Alternate View Column AV-84
Keywords: atom laser Bose Einstein condensate quantum interference
Published in the July-1997 issue of Analog Science Fiction & Fact Magazine;
This column was written and submitted 02/09/97 and is copyrighted ©1997 by John G. Cramer.
All rights reserved. No part may be reproduced in any form without
the explicit permission of the author.
The hot physics news at the beginning of 1997 was a breakthrough in experimental physics, the demonstration of an atom laser. A team of atomic physicists led by Prof. Wolfgang Ketterle at MIT published papers in the journal Physical Review Letters describing their method and in Science magazine describing their results. The work is an outgrowth of the 1995 success of the Boulder group of Cornell and Wieman in producing a "Bose-Einstein condensate," an ultra-cold aggregation of atoms that are all in exactly the same quantum state. [See my column "Bose-Einstein Condensation, a New Form of Matter," in the March-1996 issue of Analog.]
The words "atom laser" appearing in a science fiction magazine conjure up visions of death rays and space battles. The real device is rather different in its implications and ultimately is much less likely to be a weapon than a tool for probing the innermost secrets of Nature. Therefore, let's begin by reviewing some basic facts about quantum statistics and the ground rules for the operation of lasers.
All atomic-scale particles have the property of "spin" or intrinsic angular momentum, like tiny tops that must always spin and never stop. It is reasonable to think that if an object like an atom were rotated by 360o it would return to its original state. In quantum mechanics that assumption leads to a rule which requires spin to be "quantized", in that it must always have a value that is an integer multiple of h/2pi, where h is called Planck's constant (h = 6.626 x 10-34 Joule seconds and pi = 3.14159...). Photons of light, for example, obey this rule by having one h/2pi unit of spin that points either along or against their direction of motion.
It came as a real surprise when in the 1920's experimental physicists discovered that the electron breaks this quantization rule by having a spin that is 1/2 of an h/2pi unit. This means that electrons (along with quarks, neutrinos, protons, neutrons, and many atoms) are not the same after a 360o rotation and must be rotated through 720o (two full turns) to return to their original states. The distinction between particle with integer spins (like photons) and half-integer spins (like electrons) is very important in atomic physics because the two types of particles have distinctively different statistical properties. The particles with half- integer spin have the statistical behavior first described by Enrico Fermi and Paul Dirac and are called "fermions", while integer spin particles are called "bosons" and show a statistical behavior first described by S. N. Bose and Albert Einstein.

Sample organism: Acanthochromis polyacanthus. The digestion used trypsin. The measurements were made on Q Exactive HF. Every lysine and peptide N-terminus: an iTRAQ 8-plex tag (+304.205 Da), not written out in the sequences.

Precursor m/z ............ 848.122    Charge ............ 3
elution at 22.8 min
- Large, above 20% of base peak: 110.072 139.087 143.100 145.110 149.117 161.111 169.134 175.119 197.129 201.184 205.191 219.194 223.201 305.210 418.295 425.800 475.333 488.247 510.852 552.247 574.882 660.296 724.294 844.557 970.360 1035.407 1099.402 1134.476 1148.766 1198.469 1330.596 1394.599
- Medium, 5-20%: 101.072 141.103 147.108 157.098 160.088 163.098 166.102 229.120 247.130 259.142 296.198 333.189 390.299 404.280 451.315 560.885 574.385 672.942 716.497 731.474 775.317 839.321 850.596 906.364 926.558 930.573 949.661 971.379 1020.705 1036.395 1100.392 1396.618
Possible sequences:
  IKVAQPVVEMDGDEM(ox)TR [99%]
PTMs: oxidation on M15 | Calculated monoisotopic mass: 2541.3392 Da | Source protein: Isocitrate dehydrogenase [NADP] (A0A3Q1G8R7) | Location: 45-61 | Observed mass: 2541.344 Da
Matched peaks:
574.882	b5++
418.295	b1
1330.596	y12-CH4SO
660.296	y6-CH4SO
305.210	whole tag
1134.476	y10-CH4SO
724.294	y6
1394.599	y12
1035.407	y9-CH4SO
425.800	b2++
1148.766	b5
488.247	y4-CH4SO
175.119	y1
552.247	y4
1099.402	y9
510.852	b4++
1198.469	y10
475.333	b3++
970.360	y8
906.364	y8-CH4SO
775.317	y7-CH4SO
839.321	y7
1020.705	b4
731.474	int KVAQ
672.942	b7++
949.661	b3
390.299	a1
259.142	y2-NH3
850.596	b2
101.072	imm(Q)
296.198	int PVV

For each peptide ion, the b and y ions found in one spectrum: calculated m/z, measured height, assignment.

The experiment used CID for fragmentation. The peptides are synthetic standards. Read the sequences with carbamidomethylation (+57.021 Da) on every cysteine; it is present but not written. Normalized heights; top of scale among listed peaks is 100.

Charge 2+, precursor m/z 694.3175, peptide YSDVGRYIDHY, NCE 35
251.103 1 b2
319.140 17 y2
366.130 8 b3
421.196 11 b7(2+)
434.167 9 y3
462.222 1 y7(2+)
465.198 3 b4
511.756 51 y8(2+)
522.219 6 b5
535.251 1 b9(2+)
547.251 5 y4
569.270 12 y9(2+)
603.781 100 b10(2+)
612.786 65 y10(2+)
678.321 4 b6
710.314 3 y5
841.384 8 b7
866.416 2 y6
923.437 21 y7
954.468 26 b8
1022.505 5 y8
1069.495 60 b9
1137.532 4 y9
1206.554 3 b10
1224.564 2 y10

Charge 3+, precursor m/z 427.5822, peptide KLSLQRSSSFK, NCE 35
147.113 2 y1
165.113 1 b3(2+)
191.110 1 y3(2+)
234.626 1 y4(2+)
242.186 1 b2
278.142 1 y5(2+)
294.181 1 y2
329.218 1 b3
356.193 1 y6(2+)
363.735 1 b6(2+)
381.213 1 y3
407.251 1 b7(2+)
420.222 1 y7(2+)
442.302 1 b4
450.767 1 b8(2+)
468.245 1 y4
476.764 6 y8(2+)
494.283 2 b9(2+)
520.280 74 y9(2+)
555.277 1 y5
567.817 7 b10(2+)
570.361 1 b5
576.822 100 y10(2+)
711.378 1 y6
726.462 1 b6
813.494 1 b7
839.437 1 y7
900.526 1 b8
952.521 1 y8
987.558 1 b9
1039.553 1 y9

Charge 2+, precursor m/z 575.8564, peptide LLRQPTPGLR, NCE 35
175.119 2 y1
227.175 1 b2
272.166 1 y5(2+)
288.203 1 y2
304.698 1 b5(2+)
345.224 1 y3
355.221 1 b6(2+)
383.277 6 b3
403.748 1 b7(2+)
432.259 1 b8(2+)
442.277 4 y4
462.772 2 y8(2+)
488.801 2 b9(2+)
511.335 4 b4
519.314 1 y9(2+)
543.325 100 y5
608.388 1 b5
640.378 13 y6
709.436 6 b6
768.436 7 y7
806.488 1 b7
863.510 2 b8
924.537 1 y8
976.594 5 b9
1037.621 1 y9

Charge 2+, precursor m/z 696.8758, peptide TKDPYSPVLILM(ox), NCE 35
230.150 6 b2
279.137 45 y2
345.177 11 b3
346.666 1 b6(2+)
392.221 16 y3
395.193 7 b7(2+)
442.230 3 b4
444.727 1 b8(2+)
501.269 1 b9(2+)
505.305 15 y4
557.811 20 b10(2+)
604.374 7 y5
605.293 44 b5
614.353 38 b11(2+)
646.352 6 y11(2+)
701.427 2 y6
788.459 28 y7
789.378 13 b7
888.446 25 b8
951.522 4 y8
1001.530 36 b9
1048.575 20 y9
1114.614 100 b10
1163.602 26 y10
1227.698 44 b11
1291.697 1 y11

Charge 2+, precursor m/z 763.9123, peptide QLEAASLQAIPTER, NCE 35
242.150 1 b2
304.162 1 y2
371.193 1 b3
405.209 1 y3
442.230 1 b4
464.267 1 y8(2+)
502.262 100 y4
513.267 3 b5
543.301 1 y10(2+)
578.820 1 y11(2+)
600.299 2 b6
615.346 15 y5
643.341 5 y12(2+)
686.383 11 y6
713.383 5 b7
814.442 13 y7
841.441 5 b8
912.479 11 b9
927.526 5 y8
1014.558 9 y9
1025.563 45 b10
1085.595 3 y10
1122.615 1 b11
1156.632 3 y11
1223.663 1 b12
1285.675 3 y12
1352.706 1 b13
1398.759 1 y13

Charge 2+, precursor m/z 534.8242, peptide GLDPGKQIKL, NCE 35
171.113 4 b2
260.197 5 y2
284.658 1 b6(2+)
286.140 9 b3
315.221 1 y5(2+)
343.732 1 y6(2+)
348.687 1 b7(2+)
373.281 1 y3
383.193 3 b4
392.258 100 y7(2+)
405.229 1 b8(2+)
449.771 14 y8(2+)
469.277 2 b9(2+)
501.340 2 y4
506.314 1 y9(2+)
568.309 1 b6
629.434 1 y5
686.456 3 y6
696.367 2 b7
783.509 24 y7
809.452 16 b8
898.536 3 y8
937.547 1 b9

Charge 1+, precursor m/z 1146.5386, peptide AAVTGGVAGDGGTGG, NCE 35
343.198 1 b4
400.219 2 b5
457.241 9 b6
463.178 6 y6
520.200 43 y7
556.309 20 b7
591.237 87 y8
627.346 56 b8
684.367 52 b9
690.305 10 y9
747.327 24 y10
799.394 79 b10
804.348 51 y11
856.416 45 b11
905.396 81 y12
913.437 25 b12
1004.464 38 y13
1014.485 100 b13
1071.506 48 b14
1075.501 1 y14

Fermions behave as highly territorial individualists as described by the Pauli exclusion principle, with only one particle allowed in each quantum state. If one fermion is occupies a particular quantum "box" described by spin orientation, momentum, and position, then all other fermions are Pauli-excluded from that box.
Bosons, on the other hand, tend to congregate together like gregarious groupies. If one boson is in a particular quantum box, all other bosons are "invited in" to share the same box. The more bosons that pile into the box, the stronger becomes the tendency for others to join them. In such a state, a very large number of particle will have a single quantum wave function. This is a Bose-Einstein condensate, as previously described here. It is a state of matter which had been predicted since the 1920s but which was observed in atomic systems only since 1995.
The optical laser is a good example of the uses of the grouping-tendencies of bosons. "LASER" was originally an acronym standing for "Light Amplification from the Stimulated Emission of Electromagnetic Radiation." However, the term has now become a part of the language, a noun that refers to any device that produces coherent radiation. Therefore, even if the device emits atoms instead of light, as in the present case, it is still a laser.
The key phrase in the laser acronym is "stimulated emission", a central property of Bose-Einstein systems. A conventional optical laser operates as follows. By pumping in energy from outside, confined atoms or molecules are all placed in the same long-lived "excited state", so that each is rather like a tiny cocked mousetrap on the atomic scale. Each excited atom or molecule can "fire", producing a new photon and changing back to its lowest state of energy. However, because the excited state is chosen to be long-lived this does not immediately happen. This ensemble of excited atoms or molecules is called a "population inversion".
The boson "groupie" tendencies of the photons of light means that if an excited atom or molecule is presented with a photon identical to the one it is about to emit, then producing the new photons becomes easier. Thus the photon emission is "stimulated" by Bose-Einstein statistics. The more photons that are present, the larger the stimulation. The stimulation factor S rises as the factorial of the number of photons involved. [S=2!=2 for two photons, S=3!=6 for three photons, S=4!=24 for four photons, S=5!=120 for five photons, S=6!=720 for six photons, etc.].
This rapidly increasing stimulation factor leads to an
avalanching wave of light photons that pass through the
ensemble of atoms or molecules and emerge with a large
number of photons, all in the same quantum state, all
traveling together with the same wavelength and with their
spins pointing in the same direction. This is a laser beam.
It is possible because photons from previous atomic transitions
"invite" other photons to join their state through
stimulated emission as they move past, triggering an
avalanche of atomic transitions and forming a beam of
photons that are all in exactly the same quantum state. Such
a beam of photons is called "coherent" because the waves of all
the photons are exactly in phase, rising and falling together
as they move through space. Coherence gives special